Cutting the Cord: Cable Alternatives and What Worked For Us.

cuttingthecord

Last summer Dan and I started brainstorming ways we could save some money and our cable bill was quickly mentioned along with “stop going out to eat as often” and “lose Target’s address“. Since those last two are unlikely to happen anytime soon, we decided to start thinking about whether we could ditch cable without cramping our style too much – and whether we’d actually end up saving money in the end.

It took about six months to figure out the logistics AND commit to actually doing something about it. I thought I’d share with you the switches we made to save you a little leg work.

The first thing I did was figure out what tv shows we watch on the reg and how much we were spending for our TV. We are admittedly hardcore TV watchers.

Here’s what we had to begin with and how much it costs us each month:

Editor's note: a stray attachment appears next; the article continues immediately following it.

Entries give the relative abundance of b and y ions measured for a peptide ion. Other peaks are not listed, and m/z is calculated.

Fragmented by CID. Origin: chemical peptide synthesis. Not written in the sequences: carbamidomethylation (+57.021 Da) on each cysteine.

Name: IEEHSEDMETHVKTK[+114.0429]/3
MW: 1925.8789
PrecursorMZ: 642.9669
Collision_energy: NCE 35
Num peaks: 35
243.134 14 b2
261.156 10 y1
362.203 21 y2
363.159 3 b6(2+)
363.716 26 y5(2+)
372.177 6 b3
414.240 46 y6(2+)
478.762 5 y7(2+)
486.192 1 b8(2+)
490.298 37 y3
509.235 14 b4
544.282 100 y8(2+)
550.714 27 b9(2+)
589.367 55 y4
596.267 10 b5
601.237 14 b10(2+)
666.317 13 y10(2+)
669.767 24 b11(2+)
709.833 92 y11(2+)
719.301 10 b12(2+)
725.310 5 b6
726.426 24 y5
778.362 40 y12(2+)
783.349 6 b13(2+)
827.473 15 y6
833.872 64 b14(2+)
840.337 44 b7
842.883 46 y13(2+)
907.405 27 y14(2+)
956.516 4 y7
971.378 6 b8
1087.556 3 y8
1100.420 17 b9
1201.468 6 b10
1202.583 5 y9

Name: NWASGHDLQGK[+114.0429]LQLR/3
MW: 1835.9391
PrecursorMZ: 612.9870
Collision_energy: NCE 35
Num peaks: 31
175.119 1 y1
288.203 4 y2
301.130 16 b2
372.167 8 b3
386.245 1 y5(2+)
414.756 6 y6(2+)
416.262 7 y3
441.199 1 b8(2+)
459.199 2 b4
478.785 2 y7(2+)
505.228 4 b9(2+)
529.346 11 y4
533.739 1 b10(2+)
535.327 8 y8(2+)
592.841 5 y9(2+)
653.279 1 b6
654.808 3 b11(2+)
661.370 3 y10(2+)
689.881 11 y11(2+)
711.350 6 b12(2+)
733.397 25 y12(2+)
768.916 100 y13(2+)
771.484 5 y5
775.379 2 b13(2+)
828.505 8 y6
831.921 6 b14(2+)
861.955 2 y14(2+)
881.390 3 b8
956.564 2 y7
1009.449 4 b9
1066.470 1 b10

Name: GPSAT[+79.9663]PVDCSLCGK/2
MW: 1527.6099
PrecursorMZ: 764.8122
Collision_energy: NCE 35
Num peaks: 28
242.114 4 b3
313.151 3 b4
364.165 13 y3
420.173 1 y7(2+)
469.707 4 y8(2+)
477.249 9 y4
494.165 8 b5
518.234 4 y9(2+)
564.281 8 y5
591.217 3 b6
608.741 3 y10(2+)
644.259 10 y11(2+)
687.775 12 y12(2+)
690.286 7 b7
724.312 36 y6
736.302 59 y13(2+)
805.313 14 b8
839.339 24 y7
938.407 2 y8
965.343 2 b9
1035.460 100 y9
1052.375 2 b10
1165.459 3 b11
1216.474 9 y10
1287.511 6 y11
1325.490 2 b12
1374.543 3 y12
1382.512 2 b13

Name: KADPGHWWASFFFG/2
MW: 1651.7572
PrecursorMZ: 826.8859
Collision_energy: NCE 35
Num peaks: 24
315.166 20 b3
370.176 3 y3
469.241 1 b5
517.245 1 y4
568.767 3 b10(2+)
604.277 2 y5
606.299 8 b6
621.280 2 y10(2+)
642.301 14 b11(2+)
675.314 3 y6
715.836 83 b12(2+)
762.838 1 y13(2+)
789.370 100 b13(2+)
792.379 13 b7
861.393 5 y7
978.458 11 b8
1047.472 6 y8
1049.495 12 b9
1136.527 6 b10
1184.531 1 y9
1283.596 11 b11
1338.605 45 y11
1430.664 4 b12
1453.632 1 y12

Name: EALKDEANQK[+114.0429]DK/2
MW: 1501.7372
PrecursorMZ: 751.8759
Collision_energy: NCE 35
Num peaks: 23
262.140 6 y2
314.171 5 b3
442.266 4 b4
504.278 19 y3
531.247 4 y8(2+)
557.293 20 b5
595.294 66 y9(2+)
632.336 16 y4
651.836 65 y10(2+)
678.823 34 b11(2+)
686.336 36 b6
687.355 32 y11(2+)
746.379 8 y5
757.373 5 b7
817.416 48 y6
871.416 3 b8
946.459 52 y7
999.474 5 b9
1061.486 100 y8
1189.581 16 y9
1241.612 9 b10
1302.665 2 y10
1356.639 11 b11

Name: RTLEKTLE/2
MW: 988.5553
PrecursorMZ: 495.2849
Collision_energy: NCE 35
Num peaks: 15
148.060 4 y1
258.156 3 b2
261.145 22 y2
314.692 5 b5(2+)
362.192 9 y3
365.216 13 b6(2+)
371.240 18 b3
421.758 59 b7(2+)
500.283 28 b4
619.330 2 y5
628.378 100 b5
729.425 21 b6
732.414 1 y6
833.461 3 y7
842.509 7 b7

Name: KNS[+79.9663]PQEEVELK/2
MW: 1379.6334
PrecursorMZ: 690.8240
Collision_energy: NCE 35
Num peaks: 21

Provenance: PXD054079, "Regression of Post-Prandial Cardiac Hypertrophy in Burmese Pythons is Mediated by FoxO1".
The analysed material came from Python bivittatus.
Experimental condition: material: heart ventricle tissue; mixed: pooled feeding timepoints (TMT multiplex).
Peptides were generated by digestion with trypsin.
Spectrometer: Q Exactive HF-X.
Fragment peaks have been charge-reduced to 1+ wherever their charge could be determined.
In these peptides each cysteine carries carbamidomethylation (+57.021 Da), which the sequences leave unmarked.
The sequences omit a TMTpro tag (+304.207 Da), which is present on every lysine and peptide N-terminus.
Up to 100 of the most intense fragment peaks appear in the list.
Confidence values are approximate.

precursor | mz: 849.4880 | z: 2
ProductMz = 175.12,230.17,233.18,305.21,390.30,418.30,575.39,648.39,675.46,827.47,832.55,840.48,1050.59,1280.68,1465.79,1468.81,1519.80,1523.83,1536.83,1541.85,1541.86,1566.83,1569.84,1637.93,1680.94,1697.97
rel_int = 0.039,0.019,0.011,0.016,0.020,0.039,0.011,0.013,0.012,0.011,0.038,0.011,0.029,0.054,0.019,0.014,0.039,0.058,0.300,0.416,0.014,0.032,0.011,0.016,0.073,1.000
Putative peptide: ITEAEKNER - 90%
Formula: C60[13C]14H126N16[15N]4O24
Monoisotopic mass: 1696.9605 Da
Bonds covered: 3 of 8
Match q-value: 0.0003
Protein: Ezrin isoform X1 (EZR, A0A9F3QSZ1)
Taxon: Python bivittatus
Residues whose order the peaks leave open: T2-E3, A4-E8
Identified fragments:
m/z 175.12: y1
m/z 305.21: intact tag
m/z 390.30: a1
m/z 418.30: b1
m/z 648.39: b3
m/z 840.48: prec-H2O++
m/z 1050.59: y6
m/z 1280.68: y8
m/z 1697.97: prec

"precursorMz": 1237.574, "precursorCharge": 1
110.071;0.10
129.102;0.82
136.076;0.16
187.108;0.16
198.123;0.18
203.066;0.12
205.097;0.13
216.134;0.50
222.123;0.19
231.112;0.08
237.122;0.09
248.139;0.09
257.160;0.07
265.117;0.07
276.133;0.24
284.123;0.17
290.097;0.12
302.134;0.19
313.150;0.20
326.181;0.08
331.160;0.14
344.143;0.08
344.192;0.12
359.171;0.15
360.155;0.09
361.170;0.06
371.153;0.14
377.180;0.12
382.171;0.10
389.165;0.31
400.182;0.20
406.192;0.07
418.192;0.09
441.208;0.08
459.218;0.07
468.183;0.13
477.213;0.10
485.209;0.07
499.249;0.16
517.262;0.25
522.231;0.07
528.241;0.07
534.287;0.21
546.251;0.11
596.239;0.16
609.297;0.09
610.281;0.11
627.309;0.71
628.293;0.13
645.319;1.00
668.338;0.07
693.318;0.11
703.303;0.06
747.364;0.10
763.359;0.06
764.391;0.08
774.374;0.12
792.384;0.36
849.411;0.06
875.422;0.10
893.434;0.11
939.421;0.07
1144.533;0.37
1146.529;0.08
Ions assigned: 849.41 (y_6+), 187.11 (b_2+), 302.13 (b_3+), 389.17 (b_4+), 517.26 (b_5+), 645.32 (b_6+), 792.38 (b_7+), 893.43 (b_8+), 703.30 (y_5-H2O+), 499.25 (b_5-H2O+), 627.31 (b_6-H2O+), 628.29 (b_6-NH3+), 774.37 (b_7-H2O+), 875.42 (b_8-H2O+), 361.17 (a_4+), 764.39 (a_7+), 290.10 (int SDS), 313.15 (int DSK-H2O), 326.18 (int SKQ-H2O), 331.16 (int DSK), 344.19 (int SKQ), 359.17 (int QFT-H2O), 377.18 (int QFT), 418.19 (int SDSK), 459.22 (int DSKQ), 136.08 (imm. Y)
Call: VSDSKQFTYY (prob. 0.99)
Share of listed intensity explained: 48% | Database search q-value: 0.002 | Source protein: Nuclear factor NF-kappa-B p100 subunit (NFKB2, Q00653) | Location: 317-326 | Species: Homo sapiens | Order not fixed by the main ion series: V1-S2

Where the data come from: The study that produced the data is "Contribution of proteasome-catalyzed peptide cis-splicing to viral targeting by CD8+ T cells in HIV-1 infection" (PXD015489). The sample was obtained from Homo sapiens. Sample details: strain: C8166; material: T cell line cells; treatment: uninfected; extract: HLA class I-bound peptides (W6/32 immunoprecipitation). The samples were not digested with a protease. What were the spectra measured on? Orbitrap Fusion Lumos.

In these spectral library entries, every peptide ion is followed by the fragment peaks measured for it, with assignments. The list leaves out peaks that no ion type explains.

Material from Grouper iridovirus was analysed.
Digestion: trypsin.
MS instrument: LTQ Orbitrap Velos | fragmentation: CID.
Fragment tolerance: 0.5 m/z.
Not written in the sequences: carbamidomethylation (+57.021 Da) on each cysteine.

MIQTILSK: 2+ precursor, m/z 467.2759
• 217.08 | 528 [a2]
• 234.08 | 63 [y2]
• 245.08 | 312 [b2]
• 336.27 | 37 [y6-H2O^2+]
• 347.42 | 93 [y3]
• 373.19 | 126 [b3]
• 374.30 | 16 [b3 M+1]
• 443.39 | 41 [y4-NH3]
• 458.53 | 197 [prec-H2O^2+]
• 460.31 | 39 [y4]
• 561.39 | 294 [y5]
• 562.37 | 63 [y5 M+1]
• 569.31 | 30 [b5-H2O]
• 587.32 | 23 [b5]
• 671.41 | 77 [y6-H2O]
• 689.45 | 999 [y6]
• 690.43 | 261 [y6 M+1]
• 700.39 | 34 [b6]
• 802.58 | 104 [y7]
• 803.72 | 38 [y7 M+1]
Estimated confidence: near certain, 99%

• A second tier cable plan packaged with our Internet: $200ish dollars
  • An HBO subscription (we’re all about that Game of Thrones life): $15
  • Netflix Streaming: $9
  • Amazon Prime (for more reasons than TV, but still): $8.25

As for the TV shows we watch, I was really surprised to find that about 75% of the TV shows we watch are actually on network television, not Cable networks. And the Cable shows we watch were largely in the “not essential to my life” category.

Exceptions for us included:

  • The Walking Dead (AMC)
  • Doctor Who (BBCA)
  • Archer (FX)
  • Dirk Gently (BBCA)
  • Game of Thrones (HBO)
  • Westworld (HBO)
  • Project Runway (LIFE)

Technically my kids also consume a lot of Disney Channel shows but truthfully they are more into watching shows on their Kindles these days and I know there are plenty of other channels in the sea so I decided that Disney Channel wasn’t a priority. Sorry, kids.

Cable Alternatives We Considered

Next I started researching all of the Cable alternatives and what channels / shows they offer. Here are the ones I looked into:

  • Playstation VUE – One of the few cable channel alternatives that offers a cloud based DVR. We were leaning heavily towards VUE but found their navigation confusing. [starts at 29.99 / month]
  • Sling TV: streaming only – Sling has most of the Cable channels we love but no ability to record. We still may give them a try at some point. [starts at $20 / month]